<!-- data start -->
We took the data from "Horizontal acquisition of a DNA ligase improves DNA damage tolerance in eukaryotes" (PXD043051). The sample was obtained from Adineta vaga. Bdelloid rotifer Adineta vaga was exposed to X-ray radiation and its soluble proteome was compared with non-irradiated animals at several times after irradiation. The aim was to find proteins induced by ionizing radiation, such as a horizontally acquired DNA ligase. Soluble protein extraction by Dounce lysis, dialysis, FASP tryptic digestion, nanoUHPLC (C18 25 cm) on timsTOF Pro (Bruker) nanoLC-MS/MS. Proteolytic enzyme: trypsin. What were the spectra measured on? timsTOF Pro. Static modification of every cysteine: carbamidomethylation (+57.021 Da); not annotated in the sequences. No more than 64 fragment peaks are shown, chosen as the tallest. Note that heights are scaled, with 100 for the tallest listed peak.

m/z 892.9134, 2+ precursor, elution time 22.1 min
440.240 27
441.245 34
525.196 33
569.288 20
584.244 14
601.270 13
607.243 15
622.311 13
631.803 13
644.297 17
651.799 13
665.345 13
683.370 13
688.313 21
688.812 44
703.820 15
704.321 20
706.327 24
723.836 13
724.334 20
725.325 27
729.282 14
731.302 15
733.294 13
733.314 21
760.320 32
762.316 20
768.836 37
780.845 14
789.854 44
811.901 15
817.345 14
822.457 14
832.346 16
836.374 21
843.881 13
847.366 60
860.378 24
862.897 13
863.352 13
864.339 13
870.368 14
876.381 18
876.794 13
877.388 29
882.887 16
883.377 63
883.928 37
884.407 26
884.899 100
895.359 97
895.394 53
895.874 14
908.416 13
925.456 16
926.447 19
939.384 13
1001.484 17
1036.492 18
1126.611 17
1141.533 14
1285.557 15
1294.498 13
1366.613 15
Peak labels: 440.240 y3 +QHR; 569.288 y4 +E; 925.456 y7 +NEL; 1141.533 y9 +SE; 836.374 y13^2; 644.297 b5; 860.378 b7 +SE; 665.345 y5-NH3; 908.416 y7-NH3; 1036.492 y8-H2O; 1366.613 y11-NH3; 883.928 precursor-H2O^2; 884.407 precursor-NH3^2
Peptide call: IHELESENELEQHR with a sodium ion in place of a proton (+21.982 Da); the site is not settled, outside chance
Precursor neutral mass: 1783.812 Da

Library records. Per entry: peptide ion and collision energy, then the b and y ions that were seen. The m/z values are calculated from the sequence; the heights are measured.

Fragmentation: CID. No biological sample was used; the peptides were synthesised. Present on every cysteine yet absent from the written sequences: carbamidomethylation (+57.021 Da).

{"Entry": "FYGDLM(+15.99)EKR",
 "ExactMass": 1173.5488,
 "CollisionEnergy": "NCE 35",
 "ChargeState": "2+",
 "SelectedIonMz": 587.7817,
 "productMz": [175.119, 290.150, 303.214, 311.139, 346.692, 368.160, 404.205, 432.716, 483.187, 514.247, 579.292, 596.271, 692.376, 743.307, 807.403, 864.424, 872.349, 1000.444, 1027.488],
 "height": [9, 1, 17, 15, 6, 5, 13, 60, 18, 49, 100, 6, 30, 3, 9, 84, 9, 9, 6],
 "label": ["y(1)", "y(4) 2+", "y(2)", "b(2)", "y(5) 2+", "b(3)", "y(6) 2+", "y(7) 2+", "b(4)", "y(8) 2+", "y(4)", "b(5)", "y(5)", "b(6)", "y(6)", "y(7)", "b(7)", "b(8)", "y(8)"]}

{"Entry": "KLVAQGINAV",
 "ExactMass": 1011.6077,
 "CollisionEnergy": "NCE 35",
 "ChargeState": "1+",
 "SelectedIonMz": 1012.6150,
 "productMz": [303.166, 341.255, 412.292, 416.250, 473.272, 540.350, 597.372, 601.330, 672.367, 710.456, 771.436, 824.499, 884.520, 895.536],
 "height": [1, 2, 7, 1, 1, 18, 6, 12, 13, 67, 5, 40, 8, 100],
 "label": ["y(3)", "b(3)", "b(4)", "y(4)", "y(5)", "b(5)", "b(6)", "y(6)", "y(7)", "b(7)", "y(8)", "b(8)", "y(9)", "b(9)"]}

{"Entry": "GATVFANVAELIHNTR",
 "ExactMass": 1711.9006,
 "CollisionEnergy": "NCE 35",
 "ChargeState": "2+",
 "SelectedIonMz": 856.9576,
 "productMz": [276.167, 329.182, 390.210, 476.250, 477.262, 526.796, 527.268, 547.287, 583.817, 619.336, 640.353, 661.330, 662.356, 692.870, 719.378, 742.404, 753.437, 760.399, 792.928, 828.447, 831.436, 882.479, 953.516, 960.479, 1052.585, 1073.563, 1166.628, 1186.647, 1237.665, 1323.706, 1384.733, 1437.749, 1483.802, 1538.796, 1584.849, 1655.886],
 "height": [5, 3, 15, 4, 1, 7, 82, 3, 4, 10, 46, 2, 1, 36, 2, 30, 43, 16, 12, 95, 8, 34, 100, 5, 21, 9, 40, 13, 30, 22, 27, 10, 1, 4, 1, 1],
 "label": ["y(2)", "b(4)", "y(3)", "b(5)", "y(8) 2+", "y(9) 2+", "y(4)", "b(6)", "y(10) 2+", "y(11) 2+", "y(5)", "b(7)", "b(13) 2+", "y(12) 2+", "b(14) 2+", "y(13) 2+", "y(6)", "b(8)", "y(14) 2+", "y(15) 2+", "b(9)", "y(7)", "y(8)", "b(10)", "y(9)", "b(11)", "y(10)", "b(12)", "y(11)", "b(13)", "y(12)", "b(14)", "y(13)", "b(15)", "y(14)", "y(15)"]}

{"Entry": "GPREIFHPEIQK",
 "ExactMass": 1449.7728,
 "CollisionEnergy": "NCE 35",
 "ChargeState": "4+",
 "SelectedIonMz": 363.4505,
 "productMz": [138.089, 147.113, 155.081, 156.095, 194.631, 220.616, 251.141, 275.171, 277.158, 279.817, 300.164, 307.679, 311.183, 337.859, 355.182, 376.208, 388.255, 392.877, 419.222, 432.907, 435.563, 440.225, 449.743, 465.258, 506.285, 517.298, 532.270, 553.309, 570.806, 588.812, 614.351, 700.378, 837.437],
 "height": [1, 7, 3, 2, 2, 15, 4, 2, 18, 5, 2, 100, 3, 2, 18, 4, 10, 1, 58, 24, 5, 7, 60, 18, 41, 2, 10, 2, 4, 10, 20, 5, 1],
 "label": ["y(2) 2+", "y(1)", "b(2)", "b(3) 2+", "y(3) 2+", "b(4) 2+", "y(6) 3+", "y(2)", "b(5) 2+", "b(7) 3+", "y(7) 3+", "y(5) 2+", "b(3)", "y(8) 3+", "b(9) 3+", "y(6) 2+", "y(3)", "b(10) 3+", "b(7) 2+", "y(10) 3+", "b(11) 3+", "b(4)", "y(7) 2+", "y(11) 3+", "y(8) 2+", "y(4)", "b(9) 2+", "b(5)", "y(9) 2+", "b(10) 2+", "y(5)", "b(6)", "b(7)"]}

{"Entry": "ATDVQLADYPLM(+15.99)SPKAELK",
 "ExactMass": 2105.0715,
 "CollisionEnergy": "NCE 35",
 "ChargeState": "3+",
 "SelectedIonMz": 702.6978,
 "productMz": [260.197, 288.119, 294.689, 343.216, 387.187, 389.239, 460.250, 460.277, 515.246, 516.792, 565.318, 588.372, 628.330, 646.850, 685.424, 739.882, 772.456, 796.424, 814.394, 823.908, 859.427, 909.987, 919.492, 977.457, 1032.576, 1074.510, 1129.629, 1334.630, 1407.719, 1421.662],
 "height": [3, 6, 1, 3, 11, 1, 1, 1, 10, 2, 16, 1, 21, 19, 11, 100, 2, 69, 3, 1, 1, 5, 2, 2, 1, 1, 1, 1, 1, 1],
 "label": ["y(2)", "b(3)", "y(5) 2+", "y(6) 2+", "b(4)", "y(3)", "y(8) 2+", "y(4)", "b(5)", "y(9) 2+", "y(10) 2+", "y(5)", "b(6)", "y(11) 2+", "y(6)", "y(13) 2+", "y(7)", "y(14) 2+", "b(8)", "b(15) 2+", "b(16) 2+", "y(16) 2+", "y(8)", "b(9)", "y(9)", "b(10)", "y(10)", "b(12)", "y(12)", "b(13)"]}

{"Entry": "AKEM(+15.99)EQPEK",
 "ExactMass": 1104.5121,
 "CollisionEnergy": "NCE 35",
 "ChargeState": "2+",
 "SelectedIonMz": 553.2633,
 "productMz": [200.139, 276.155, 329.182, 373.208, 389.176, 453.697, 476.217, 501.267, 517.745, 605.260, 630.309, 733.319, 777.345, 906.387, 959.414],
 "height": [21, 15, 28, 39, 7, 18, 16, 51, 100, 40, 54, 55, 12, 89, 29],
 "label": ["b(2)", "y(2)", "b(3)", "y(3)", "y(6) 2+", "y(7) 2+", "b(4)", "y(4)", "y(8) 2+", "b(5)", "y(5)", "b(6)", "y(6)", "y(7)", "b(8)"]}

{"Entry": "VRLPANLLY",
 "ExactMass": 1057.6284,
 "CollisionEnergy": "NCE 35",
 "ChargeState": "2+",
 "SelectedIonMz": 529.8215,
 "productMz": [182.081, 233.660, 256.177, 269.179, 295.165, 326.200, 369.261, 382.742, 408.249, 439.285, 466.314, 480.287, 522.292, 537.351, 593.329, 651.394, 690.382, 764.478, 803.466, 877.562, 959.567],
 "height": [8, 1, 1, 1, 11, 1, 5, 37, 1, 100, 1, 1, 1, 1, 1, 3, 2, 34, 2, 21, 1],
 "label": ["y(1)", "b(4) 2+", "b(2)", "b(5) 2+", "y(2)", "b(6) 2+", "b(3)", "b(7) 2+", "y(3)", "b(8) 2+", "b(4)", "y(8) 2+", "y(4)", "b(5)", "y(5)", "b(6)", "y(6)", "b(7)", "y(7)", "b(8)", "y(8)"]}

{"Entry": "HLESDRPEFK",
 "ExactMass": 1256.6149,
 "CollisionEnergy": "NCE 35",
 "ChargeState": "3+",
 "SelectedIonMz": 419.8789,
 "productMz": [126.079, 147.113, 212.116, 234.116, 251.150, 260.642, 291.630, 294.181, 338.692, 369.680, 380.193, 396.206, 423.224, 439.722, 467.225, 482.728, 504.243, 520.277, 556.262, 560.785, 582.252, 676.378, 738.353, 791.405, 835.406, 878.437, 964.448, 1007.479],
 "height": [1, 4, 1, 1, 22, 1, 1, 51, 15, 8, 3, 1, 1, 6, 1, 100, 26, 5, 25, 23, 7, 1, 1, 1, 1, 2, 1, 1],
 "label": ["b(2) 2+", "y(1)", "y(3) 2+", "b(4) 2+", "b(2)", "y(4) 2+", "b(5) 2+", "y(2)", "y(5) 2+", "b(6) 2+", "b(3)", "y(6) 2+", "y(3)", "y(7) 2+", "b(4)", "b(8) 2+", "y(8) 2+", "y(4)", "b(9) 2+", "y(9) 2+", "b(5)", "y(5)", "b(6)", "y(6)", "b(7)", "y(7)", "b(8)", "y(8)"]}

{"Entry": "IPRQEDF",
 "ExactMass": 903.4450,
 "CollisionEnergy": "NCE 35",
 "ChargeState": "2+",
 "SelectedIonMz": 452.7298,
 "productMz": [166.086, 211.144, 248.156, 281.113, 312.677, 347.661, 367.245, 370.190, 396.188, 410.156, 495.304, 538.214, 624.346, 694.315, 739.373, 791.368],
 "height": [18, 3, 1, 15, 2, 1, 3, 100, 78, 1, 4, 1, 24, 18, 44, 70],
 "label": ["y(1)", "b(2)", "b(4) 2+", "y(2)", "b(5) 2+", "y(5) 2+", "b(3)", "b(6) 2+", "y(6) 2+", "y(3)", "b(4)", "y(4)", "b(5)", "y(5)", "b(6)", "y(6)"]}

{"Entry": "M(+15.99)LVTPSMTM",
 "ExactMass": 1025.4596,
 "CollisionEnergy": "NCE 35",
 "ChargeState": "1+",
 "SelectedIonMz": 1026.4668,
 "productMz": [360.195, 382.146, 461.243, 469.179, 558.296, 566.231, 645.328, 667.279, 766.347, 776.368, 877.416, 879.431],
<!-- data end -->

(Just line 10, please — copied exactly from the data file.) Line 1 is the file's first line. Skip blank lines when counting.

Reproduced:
622.311 13